June 18, 2013
Mexican President Enrique Pena Nieto said he’s confident Congress will end the state oil monopoly this year, opening the way for companies such as Exxon Mobil Corp. and Royal Dutch Shell Plc to tap the nation’s reserves. In the model envisioned by Pena Nieto, state-owned Petroleos Mexicanos would develop some fields, while others are tapped by foreign and private companies. He declined to discuss more details of the proposal, or whether it would require a change in the constitution.
Seven decades after his party seized fields from the predecessors to Exxon and Shell, Pena Nieto is preparing for the return of international oil companies to arrest eight years of decline in crude output. An opening would probably be broad, from offshore drilling to shale fields similar to those that have revived the U.S. petroleum industry, Pena Nieto said. “It’s obvious that Pemex doesn’t have the financial capacity to be in every single front of energy generation,” the 46-year-old president said in an interview in London yesterday, before traveling to Northern Ireland for meetings with Group of Eight leaders. “Shale is one of the areas where there’s room for private companies, but not the only one.”
June 18, 2013
The Wall Street Journal, 6/17/2013
President Enrique Peña Nieto will seek in the coming months to end a taboo of nearly eight decades by opening the state-run oil and gas industry to private investment and competition, a move the government hopes will attract billions of dollars in investment. Mr. Peña Nieto’s government wants to allow private energy firms to share the risks involved in developing increasingly complex energy reserves such as deep water oil deposits by letting them produce oil and gas through profit-sharing deals, according to three high-level government and ruling party officials who gave details of the proposed reform for the first time.
The proposal, which would involve amending several articles of Mexico’s Constitution, will need two-thirds support from Mexico’s Congress. But officials say they are optimistic that they can get at least one of the two main opposition parties to back the plan without drastic changes. Formal negotiations will likely start after local elections on July 7, with a bill presented to Congress as early as August, the officials said.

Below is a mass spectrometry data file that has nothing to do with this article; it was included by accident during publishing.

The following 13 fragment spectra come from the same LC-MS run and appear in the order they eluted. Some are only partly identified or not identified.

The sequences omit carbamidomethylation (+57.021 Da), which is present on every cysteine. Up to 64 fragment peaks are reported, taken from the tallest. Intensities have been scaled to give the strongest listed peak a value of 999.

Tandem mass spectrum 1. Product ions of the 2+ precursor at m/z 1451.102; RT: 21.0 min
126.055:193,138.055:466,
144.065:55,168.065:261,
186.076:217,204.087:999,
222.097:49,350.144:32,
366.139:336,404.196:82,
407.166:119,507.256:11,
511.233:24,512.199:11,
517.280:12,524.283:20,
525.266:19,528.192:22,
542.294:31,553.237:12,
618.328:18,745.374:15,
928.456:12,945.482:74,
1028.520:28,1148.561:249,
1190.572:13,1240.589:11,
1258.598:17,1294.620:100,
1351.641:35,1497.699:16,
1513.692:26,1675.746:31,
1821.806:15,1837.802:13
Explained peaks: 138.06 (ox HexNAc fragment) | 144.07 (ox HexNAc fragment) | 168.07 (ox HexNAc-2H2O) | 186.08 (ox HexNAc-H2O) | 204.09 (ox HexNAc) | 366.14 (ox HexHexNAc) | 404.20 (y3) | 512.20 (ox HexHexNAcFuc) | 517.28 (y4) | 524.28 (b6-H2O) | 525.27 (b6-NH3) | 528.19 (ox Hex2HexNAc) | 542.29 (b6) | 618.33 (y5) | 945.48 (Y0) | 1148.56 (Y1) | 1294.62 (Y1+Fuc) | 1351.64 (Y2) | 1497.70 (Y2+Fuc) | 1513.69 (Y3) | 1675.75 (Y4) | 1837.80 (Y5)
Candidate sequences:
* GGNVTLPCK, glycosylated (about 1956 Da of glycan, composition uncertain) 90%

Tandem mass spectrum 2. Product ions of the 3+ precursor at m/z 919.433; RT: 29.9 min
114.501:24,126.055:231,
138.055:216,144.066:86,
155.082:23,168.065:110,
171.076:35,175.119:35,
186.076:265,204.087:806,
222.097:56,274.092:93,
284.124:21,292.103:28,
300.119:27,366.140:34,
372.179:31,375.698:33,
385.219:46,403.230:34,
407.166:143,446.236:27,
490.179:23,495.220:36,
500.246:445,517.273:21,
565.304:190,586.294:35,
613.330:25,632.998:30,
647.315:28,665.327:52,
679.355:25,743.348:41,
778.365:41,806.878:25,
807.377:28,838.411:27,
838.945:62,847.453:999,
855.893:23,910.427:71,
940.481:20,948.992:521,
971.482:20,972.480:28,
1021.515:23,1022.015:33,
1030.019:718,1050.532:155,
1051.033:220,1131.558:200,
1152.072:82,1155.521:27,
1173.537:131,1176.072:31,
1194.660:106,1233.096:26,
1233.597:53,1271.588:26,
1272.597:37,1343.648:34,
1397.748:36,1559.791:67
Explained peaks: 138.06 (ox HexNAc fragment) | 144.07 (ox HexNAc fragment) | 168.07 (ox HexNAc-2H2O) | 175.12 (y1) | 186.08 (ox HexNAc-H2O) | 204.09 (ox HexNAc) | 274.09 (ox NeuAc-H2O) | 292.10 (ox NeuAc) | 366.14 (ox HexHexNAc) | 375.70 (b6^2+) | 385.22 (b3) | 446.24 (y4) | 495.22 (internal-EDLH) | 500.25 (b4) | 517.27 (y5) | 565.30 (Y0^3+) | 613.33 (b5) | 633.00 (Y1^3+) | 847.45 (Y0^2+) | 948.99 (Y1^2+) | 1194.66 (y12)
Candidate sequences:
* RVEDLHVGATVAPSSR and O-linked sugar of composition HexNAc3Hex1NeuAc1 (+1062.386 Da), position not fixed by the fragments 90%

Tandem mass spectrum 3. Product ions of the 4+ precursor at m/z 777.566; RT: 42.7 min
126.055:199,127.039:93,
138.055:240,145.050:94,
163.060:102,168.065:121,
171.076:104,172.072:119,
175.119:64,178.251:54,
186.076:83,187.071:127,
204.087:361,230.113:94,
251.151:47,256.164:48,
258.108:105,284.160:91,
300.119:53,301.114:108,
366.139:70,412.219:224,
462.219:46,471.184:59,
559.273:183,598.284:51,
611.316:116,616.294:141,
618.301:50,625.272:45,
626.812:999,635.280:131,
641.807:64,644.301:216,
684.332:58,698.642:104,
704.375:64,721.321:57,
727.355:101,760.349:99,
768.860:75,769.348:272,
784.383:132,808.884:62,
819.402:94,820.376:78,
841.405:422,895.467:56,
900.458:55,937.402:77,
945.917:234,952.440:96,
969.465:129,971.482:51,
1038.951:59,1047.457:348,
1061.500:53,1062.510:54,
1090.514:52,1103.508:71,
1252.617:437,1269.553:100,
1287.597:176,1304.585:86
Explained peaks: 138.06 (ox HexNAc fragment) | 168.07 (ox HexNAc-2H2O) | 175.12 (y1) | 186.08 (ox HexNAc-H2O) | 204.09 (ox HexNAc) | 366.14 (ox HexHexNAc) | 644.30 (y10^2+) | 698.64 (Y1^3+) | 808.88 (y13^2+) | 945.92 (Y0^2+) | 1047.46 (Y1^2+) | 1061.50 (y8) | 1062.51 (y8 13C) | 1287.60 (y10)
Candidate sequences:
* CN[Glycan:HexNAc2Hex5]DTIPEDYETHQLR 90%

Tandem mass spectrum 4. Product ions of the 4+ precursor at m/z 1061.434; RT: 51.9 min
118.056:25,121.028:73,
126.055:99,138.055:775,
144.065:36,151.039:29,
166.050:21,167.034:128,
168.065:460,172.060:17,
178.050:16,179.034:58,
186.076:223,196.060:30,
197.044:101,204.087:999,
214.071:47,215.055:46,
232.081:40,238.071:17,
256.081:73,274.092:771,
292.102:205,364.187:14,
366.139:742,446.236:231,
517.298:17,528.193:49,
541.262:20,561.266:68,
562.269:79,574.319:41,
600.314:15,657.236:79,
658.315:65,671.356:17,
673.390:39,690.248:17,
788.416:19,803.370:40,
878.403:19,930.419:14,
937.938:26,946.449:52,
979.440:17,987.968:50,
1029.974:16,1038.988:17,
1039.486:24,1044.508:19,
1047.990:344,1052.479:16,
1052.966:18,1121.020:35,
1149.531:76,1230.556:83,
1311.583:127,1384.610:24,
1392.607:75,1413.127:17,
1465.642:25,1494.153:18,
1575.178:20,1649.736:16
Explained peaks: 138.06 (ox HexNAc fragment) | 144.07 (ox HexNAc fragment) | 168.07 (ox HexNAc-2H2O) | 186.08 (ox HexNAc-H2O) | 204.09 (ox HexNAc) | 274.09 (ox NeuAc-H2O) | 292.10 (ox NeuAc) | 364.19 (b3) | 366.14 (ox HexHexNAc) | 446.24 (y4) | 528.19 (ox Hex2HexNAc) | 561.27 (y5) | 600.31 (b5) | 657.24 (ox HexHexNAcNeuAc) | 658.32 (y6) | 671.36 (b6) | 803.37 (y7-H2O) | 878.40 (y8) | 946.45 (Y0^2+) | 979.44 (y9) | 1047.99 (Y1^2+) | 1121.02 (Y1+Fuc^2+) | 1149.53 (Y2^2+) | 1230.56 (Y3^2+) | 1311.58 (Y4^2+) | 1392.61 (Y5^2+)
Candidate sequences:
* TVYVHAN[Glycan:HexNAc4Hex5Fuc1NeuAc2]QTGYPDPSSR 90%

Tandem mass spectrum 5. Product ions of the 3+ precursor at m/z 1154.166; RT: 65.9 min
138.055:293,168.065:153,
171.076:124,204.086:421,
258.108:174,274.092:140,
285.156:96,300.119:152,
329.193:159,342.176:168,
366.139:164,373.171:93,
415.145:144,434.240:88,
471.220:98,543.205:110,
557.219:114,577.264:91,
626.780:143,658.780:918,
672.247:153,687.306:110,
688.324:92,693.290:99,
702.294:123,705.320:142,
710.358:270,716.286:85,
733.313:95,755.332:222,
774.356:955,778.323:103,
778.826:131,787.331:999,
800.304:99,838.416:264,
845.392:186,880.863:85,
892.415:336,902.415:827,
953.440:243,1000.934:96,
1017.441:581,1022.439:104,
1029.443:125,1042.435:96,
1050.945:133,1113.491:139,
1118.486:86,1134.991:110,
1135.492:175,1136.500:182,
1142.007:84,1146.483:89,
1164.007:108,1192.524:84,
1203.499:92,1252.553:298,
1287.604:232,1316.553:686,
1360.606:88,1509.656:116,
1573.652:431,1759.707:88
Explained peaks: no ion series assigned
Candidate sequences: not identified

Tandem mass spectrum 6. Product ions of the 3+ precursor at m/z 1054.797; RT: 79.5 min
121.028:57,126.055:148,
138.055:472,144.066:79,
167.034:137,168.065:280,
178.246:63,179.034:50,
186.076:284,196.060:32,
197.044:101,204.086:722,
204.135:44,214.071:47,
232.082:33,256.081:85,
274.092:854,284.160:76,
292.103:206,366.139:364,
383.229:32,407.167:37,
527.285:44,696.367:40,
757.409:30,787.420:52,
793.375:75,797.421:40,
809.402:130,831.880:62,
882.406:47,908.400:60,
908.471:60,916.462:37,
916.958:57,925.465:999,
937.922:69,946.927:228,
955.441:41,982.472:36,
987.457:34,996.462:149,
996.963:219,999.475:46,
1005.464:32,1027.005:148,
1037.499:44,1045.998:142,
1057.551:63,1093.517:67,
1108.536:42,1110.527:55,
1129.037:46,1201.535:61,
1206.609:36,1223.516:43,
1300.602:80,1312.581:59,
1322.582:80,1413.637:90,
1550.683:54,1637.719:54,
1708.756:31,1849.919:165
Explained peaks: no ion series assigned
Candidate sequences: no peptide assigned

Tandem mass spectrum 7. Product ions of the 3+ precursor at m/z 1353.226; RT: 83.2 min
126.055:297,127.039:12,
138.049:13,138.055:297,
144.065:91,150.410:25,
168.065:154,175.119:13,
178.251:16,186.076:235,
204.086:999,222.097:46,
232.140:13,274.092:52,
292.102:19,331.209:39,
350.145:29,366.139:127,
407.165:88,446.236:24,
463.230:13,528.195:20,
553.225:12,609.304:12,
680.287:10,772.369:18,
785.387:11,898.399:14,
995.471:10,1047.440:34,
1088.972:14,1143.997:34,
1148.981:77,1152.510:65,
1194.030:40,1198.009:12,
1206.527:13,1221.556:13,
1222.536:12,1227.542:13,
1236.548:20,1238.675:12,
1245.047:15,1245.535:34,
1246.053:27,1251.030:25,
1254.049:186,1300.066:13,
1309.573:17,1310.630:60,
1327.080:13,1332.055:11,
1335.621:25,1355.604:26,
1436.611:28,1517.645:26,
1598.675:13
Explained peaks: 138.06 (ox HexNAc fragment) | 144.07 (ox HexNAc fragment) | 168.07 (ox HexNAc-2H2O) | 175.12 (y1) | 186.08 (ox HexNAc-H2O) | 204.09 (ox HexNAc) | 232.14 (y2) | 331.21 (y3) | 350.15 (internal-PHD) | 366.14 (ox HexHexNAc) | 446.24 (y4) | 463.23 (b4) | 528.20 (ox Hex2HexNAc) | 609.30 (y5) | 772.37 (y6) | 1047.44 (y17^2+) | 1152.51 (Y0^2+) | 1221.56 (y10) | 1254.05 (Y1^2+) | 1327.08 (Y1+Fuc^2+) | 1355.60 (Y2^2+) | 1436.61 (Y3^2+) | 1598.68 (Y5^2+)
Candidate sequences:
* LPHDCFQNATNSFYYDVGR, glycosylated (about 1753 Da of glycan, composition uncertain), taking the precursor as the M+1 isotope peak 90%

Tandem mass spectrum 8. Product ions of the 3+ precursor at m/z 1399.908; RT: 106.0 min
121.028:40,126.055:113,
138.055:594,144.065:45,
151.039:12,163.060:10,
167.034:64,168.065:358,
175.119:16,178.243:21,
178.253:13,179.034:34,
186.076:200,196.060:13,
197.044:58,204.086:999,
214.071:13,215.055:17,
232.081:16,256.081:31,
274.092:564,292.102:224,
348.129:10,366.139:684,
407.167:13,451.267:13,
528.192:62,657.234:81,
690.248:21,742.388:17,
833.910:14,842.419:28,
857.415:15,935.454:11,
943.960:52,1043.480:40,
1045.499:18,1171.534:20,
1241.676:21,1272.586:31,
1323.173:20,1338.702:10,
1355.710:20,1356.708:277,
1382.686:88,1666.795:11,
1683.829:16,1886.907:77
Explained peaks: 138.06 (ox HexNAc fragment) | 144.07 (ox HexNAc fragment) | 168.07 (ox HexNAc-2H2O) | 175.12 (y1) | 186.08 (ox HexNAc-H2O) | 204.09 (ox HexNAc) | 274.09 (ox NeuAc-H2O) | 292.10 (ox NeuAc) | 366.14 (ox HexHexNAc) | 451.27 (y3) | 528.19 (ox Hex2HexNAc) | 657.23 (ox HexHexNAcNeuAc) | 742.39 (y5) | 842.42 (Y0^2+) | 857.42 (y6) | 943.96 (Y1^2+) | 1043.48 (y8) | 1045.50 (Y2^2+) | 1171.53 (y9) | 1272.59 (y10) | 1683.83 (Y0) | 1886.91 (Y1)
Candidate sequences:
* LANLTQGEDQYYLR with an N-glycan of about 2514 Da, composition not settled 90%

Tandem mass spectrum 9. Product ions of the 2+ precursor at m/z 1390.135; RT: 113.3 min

June 17, 2013
Mexican President Enrique Pena Nieto said he’s negotiating support to break the state monopoly over oil and gas exploration and production this year to accelerate economic growth. In the model envisioned by Pena Nieto, state-owned Petroleos Mexicanos would develop certain fields, with others being tapped by foreign and private companies. He declined to discuss details of the proposal, or whether it would require a change in the constitution.
Seven decades after his party seized fields from the predecessors to Exxon Mobil Corp. and Royal Dutch Shell Plc (RDSA), Pena Nieto is preparing for the return of international oil companies to arrest eight years of decline in crude output. An opening would probably be broad, from offshore drilling to shale fields similar to those that have revived the U.S. petroleum industry, Pena Nieto said. “It’s obvious that Pemex doesn’t have the financial capacity to be in every single front of energy generation,” the 46-year-old president said in an interview in London today, before traveling to Northern Ireland for meetings with Group of Eight leaders. “Shale is one of the areas where there’s room for private companies, but not the only one.”
June 17, 2013
By Benjamin Powell, The Huffington Post, 6/16/2013
Consideration of the “gang of eight” proposal in the U.S. Senate has rekindled the national discussion about immigration reform and it’s high time that this discussion emphasizes a thorough understanding of the economic case for free trade in labor. A cursory understanding of recent history demonstrates that relatively free trade has lifted great masses of people out of poverty worldwide. The United States boasts a long record of relatively free trade and has always benefited from being essentially one big “free trade zone” internally. Goods and services, capital, and labor all move without governmental restriction throughout the nearly four million square miles of the United States.
Interference with the free flow of trade has always occurred along the arbitrary lines politicians have drawn on the map. During the 19th century, tariffs and other barriers restricted international trade in goods and services. However, for the most part, labor was free to enter or leave the United States. Following World War I, the federal government enacted a series of laws restricting immigration. The interwar years also witnessed significant restrictions on trade in goods and services.
June 14, 2013